Crime and Punishment excited much attention when it started to appear in serial form in a Russian literary journal in early 1866. Reviewing the first installment, an anonymous critic declared that "the novel promises to be one of the most important works of [Dostoyevsky]." The British scholar and translator David McDuff notes that "as the subsequent parts of the novel began to appear it acquired the status of a social and public event." A Russian critic of the time, N. N. Strakhov, later recalled that Crime and Punishment was "the only book the addicts of reading talked about." Strakhov noted that the novel was so powerful that people became agitated when they read it.
Some Russian critics—especially liberals and "Westernizers"—disapproved of the book because of its implicit, controversial political viewpoint. They viewed the novel as an attack on the younger generation in Russia. One reviewer, G. Z. Yeliseyev, accused Dostoyevsky of "fanaticism." An anonymous reviewer in the journal the Week criticized Dostoyevsky for implying "that liberal ideas and the natural sciences lead young men to murder and young women to prostitution." D. I. Pisarev, a leading nihilist critic of the time, wrote an in-depth analysis of Raskolnikov's motives. Pisarev understood the conflicting emotions that drove Raskolnikov, but believed that Raskolmkov was basically a product of his environment. Emphasizing a social view of the novel, Pisarev rejected Dostoyevsky's insistence on redemption through suffering. Instead, he called for social change through a revolution.
N. N. Strakhov, mentioned above, praised the novel for its important treatment of universal themes and disagreed with the interpretations offered by the Westernizers. The book did not mock young Russian idealists, said Strakhov, but was a "lament" over the way that these young people were the victims of nihilistic ideas. When Strakhov's article appeared, Dostoyevsky wrote to him and told him that "you alone have understood me."
After Dostoyevsky's death, his philosopher friend Vladimir Soloviev gave several speeches about the meaning of Dostoyevsky's work. Soloviev distinguished between the outward (legal) and inward (moral) definitions of the terms "crime" and "punishment." Soloviev interpreted Raskolnikov's inward sins as "pride" and "self-idolatry, which can only be redeemed by an inner moral act of self-renunciation." Another important assessment of the novel was given by Russian critic Vasily Rozanov in 1893. Rozanov remarked on the power with which Dostoyevsky gave readers a glimpse into the criminal soul. According to Rozanov, the book "lets us feel criminality with all the inner fibers of our being." Rozanov found that "the general mood of the novel... is far more remarkable than any of its individual episodes."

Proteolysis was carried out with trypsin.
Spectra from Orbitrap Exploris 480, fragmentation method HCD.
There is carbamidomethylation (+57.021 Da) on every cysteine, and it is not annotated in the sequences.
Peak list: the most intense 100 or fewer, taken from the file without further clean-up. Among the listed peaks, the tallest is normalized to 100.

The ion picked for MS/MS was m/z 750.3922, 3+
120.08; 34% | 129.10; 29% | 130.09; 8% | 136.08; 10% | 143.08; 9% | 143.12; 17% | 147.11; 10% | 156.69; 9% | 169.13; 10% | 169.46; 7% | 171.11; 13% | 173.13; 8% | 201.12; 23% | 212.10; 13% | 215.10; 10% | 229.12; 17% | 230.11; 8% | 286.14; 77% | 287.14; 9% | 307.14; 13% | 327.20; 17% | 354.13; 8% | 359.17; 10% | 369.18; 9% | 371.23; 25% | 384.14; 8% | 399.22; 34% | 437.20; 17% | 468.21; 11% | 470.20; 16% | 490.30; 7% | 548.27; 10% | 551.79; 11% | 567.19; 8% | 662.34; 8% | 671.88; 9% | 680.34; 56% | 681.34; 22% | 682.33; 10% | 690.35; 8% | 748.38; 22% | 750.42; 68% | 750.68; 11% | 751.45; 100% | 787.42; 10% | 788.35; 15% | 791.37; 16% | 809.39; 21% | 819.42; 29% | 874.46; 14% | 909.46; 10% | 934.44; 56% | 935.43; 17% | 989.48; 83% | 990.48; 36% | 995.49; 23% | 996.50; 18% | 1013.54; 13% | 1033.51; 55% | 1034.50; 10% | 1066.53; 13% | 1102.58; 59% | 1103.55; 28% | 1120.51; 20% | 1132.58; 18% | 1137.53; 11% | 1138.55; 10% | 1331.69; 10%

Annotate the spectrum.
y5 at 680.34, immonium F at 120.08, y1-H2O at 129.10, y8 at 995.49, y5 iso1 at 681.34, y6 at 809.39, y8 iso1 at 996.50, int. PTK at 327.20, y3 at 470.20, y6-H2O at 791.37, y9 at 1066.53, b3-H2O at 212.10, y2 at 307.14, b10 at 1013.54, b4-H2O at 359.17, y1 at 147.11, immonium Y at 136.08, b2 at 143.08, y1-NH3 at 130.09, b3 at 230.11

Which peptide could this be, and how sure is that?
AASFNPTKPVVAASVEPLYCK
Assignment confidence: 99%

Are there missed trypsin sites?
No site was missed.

As Dostoyevsky's work became more widely known, it began to influence writers outside of Russia. Robert Louis Stevenson was an early British admirer of Dostoyevsky. In 1886 he declared that Crime and Punishment was "the greatest book I have read in ten years." (Coincidentally, that same year Stevenson published The Strange Case of Doctor Jekyll and Mr. Hyde, which embodies the Dostoyevskyan theme of the double.) Stevenson went on to note, however, that "many find [Crime and Punishment ] dull; Henry James could not finish it." James's dislike was shared by such British authors as Joseph Conrad, John Galsworthy, and D. H. Lawrence. However, Dostoyevsky was championed in England by the translator Constance Garnett (1862-1946). Between 1912 and 1920, Garnett translated Crime and Punishment and Dostoyevsky's other major novels into English. Despite the criticism of James, Conrad, and others, mentioned above, Garnett's translation proved enormously influential. It introduced this novel to a new generation of British and American readers, and the book's reputation soared. For many years, Garnett's...
(This entire section contains 885 words.)
translation remained the standard English-language version ofCrime and Punishment. (Garnett's translation is now considered to be somewhat flawed and has been largely superseded by others, including the 1991 translation by David McDuff published by Penguin.)
Debate over the interpretation of Crime and Punishment has continued throughout the twentieth century to the present. Writing in 1939, scholar Helen Muchnic observed that what critics say about Dostoyevsky really tells more about those critics than about Dostoyevsky. McDuff agrees that "in many of the critical analyses of his work the operative factors are of an ideological rather than a purely aesthetic nature." Thus, Russian critics during the Soviet period hailed Dostoyevsky as a great writer, but they tended to overlook the book's Christian, anti-revolutionary, and anti-materialist sentiments. Instead, they praised it as an attack on the decadent bourgeoise society of pre-Revolutionary tsarist Russia. Similarly, the American critic Philip Rahv believed that the book's epilogue did not offer a satisfactory resolution. On the other hand, critics like Konstantin Mochulsky and Nicholas Berdyaev have emphasized the book's Christian and existentialist ideals. The French novelist Andre Gide believed that the ideas Dostoyevsky worked out in Crime and Punishment led directly to the author's subsequent novels. The Scottish poet and critic Edwin Muir wrote that "Dostoyevsky wrote of the unconscious as if it were conscious; that is ... why his characters seem 'pathological,' while they are only visualized more clearly than any other figures in imaginative literature." Translator McDuff believes that "Raskolnikov, far from being a madman or psychopathic outcast, is an image of Everyman." And Ernest J. Simmons lauds the novel for "the characteristic spiritual glow that radiates through all the action and illuminates the darkest recesses of the minds of these tormented and suffering men and women."